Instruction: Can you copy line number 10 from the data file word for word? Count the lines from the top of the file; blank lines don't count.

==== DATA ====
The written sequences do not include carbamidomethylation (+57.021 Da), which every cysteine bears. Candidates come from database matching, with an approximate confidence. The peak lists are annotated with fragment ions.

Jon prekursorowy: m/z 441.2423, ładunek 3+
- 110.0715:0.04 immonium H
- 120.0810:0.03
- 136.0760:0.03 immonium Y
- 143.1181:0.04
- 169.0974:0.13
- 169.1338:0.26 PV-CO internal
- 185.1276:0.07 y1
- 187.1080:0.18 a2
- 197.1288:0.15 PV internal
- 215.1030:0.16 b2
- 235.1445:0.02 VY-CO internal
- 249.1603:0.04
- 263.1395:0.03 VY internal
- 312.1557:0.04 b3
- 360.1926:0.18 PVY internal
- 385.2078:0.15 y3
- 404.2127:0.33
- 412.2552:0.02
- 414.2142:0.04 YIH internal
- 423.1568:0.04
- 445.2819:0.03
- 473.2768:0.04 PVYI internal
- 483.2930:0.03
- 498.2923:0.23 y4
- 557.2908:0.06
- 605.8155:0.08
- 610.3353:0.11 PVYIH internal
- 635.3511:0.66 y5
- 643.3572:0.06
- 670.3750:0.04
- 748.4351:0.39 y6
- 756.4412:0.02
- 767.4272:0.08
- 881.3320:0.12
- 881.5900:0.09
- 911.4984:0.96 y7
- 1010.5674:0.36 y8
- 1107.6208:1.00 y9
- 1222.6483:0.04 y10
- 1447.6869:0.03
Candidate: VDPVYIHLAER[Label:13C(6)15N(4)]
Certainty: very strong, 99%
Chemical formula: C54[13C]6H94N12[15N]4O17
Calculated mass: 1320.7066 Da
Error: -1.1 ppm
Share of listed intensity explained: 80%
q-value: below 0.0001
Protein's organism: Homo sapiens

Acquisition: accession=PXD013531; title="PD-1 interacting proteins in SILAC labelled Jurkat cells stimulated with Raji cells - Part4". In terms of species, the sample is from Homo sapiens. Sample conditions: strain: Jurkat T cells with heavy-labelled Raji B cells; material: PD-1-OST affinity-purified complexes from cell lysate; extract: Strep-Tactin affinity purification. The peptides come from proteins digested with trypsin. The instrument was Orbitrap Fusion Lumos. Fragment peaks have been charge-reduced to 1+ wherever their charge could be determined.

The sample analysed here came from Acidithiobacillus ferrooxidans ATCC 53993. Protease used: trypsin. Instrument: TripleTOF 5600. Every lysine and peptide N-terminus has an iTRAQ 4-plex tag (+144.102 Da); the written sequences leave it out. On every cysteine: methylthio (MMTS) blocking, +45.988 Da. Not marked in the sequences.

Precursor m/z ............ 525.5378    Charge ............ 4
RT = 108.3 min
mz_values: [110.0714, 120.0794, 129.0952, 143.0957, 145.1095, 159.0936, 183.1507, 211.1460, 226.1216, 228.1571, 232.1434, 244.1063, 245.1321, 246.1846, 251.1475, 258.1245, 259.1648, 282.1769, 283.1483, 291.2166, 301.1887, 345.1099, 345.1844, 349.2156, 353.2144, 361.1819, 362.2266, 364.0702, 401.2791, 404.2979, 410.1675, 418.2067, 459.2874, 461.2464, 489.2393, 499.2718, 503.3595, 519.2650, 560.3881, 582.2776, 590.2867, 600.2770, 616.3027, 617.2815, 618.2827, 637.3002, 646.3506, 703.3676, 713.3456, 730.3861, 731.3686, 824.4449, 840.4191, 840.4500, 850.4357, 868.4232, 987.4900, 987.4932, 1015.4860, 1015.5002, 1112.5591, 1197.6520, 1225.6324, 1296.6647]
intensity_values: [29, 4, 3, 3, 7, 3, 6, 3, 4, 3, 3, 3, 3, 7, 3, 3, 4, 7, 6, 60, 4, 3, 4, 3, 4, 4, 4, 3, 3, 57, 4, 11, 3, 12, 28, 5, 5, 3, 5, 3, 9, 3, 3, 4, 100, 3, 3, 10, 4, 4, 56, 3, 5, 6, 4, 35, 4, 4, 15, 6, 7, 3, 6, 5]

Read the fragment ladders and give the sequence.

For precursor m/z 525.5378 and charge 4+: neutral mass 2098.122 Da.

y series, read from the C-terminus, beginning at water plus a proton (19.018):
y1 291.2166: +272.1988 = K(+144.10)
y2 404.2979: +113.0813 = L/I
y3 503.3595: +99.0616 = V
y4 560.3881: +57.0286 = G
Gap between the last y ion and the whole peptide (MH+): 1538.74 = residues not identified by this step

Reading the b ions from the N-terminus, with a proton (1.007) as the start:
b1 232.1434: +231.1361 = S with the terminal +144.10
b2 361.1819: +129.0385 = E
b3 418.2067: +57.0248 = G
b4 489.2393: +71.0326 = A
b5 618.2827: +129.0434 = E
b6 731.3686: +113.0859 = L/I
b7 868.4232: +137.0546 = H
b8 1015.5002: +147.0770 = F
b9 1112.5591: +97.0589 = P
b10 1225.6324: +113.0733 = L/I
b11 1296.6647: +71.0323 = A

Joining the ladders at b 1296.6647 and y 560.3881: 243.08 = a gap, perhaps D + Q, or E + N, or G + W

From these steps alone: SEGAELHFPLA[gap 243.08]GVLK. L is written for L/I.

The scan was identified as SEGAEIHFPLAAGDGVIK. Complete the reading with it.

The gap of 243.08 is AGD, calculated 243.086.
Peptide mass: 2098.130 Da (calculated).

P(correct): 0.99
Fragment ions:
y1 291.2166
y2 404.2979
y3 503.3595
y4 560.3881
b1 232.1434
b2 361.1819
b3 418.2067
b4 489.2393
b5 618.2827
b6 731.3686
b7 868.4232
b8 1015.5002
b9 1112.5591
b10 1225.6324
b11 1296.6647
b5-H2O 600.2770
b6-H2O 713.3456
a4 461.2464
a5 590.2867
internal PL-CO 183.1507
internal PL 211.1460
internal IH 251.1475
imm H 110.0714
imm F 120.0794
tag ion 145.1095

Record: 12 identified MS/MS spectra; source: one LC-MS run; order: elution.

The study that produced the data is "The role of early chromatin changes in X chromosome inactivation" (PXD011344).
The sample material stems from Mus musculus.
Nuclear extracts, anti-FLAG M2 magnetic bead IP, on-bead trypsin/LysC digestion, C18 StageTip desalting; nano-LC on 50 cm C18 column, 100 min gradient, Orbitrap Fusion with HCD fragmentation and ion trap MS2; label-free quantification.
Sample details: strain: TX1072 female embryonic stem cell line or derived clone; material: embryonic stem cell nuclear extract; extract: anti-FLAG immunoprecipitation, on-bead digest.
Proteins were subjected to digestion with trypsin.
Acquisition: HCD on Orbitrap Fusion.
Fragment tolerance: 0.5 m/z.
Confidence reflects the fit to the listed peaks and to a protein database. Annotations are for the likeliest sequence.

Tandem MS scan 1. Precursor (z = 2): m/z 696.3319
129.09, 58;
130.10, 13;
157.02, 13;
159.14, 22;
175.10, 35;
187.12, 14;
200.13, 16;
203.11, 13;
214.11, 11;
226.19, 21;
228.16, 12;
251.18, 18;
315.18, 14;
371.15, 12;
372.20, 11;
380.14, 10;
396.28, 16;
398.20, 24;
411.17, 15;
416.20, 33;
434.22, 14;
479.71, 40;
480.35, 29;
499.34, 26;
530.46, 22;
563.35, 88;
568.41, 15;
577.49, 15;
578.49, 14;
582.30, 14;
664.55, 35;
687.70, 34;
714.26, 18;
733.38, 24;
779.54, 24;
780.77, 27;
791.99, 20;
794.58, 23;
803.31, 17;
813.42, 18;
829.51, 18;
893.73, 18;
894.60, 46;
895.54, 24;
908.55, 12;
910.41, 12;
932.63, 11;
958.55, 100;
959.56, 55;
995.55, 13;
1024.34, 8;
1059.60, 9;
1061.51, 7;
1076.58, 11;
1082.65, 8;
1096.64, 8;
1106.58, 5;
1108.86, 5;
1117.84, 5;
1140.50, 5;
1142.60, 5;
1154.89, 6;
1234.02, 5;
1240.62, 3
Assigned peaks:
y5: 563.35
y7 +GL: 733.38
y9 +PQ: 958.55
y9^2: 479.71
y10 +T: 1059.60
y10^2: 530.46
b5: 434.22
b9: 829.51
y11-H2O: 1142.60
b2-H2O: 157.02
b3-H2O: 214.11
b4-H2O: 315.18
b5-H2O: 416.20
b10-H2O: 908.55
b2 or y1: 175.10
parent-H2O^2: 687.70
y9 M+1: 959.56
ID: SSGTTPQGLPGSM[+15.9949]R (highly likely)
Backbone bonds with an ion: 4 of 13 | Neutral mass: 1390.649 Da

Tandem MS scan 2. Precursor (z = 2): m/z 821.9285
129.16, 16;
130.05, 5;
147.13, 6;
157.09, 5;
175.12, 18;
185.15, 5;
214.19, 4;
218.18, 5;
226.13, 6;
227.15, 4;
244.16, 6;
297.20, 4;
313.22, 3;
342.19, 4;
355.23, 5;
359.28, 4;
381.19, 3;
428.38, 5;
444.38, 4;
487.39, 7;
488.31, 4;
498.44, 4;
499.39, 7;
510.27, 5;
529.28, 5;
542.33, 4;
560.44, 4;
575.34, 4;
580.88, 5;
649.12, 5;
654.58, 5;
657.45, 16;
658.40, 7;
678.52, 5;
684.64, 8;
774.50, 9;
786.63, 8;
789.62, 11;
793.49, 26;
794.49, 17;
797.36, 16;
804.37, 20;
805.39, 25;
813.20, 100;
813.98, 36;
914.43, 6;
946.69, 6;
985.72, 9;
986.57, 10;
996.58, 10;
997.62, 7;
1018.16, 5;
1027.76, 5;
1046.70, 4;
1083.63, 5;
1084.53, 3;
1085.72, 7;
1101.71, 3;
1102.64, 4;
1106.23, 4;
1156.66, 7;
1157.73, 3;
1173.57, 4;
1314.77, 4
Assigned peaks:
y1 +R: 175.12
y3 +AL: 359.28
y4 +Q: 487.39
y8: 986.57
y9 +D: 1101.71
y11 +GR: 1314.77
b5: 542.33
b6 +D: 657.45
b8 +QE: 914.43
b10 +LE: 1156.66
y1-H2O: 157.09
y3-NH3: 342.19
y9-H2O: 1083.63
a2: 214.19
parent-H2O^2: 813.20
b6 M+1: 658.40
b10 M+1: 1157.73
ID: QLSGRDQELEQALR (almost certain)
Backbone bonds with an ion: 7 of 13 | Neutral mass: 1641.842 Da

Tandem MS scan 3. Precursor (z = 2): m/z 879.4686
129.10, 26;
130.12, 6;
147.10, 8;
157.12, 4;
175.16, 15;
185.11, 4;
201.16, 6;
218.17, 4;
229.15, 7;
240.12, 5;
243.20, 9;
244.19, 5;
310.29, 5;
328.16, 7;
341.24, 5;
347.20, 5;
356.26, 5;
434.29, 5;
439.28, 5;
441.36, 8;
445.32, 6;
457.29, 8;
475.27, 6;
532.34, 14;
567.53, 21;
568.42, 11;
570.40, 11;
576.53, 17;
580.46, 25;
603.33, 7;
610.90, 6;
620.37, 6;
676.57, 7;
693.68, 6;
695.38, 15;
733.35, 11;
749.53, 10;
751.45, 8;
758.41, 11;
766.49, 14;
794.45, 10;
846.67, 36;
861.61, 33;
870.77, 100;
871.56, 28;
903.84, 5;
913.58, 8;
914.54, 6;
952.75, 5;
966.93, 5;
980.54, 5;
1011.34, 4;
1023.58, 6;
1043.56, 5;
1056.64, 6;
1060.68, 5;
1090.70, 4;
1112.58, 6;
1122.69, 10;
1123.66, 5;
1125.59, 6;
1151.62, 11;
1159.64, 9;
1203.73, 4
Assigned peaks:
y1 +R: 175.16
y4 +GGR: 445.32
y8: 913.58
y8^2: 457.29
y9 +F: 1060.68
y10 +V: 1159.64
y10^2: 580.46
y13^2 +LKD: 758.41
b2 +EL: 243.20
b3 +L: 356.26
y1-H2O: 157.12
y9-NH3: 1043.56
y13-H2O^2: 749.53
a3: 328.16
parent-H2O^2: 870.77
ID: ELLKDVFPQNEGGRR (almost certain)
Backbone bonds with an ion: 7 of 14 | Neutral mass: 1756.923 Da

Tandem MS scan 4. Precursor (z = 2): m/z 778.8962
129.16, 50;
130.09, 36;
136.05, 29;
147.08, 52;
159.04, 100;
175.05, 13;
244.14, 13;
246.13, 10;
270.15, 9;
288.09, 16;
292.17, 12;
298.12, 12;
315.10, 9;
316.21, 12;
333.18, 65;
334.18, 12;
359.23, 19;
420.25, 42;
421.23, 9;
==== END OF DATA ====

- 187.1080:0.18 a2